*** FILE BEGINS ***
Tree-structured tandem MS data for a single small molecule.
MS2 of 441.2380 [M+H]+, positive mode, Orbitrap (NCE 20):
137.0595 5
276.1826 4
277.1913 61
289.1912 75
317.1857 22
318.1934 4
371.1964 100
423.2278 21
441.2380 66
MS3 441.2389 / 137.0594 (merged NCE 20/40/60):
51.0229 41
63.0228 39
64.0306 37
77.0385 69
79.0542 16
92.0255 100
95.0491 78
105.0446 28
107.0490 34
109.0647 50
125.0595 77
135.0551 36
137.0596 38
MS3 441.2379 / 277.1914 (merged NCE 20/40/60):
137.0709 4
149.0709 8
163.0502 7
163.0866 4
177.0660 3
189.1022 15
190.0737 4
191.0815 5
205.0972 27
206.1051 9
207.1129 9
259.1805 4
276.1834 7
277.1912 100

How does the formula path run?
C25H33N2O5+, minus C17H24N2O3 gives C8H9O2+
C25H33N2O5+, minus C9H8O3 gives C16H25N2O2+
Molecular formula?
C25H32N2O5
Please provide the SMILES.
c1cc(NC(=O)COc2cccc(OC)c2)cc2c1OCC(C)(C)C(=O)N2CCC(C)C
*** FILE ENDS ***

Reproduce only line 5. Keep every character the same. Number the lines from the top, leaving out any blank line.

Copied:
277.1913 61